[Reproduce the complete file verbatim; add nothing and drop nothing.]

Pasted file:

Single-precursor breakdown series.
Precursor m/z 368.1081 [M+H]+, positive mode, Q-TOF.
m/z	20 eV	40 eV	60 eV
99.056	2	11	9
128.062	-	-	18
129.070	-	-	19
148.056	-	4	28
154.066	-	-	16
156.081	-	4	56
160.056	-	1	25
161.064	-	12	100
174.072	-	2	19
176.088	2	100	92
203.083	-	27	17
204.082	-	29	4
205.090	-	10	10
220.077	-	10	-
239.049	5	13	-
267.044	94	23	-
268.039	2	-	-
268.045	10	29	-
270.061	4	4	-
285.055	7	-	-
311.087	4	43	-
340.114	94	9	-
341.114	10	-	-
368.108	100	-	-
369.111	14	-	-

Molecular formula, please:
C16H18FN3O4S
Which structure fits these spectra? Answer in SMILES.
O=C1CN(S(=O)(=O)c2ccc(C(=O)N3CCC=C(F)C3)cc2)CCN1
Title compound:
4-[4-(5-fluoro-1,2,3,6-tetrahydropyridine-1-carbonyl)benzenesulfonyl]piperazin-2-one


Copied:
Single-precursor breakdown series.
Precursor m/z 368.1081 [M+H]+, positive mode, Q-TOF.
m/z	20 eV	40 eV	60 eV
99.056	2	11	9
128.062	-	-	18
129.070	-	-	19
148.056	-	4	28
154.066	-	-	16
156.081	-	4	56
160.056	-	1	25
161.064	-	12	100
174.072	-	2	19
176.088	2	100	92
203.083	-	27	17
204.082	-	29	4
205.090	-	10	10
220.077	-	10	-
239.049	5	13	-
267.044	94	23	-
268.039	2	-	-
268.045	10	29	-
270.061	4	4	-
285.055	7	-	-
311.087	4	43	-
340.114	94	9	-
341.114	10	-	-
368.108	100	-	-
369.111	14	-	-

Molecular formula, please:
C16H18FN3O4S
Which structure fits these spectra? Answer in SMILES.
O=C1CN(S(=O)(=O)c2ccc(C(=O)N3CCC=C(F)C3)cc2)CCN1
Title compound:
4-[4-(5-fluoro-1,2,3,6-tetrahydropyridine-1-carbonyl)benzenesulfonyl]piperazin-2-one